Indian HIV patient Rekha has missed her daily dose of medicine several times over the last few months because the government distribution centre at New Delhi's Lok Nayak Hospital ran out of drugs.
"Sometimes they give it to me for one week, sometimes two weeks, but not more. They keep saying the drug has not arrived from NACO," said Rekha, referring to India's National AIDS Control Organisation (NACO), a part of the healthcare ministry.
The community motivator at an HIV/AIDS support group, who declined to give her surname, cannot afford to buy the drugs on the open market.
Like thousands of other HIV/AIDS sufferers, she relies on free antiretroviral drugs handed out at state-run healthcare providers supplied by NACO through a tender process.
But they are facing shortfalls that have been blamed on supply bottlenecks, late payments to drugmakers and at least one large Indian manufacturer boycotting the process.
Some drugmakers stopped participating in the government's tender process over the past year because of delays in getting paid, said Leena Menghaney, an activist with the medical charity Medecins Sans Frontieres (MSF).
India had the third largest number of people living with HIV in the world at the end of 2013 and accounts for about four out of 10 people living with HIV in the Asian region, according to the U.N. AIDS programme UNAIDS.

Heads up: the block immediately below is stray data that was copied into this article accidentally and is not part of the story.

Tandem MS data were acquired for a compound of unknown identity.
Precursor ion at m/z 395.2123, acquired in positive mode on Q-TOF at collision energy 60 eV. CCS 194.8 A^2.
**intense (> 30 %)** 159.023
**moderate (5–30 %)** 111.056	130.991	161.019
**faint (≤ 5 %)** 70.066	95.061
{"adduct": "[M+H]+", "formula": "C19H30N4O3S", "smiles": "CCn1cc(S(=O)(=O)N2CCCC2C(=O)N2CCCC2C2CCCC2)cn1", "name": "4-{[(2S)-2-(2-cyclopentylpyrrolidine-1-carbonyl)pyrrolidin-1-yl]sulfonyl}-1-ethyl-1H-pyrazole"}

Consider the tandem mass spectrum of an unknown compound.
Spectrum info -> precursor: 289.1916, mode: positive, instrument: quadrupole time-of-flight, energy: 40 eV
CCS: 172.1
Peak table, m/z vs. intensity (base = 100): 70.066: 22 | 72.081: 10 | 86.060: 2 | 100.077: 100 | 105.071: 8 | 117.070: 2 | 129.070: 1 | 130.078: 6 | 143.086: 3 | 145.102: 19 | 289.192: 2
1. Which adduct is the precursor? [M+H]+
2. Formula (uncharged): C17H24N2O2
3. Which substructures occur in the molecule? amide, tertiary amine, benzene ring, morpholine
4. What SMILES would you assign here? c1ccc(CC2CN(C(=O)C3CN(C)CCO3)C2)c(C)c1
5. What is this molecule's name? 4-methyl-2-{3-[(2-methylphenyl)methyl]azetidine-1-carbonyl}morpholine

Out of 2.1 million HIV/AIDS patients in India, about 750,000 people depend on the free distribution of drugs through government-run centres, according to NACO.
CIPLA STOPS BIDDING - NACO
A senior official at the Maharashtra State AIDS Control Society, a government body, said the agency was facing a shortage of three HIV/AIDS drugs - two for treating children and one for adults.
The society, in the western Maharashtra state whose capital is Mumbai, is looking to get those drugs from other states where it is available, said the official, who declined to be named.
"There have been complaints, I won't deny that. But what they (NACO officials) say is that the situation is not as alarming as has been painted, so I have asked them to give me the facts," India's Health Secretary Lov Verma told Reuters.
"We are looking into that matter, we are trying to find out where the shortages exist and how we can address them."
Activists and A.S. Rathore, deputy director general of NACO, named Indian drugmaker Cipla Ltd as one of the firms that had stopped bidding in the tender process. Activists said delayed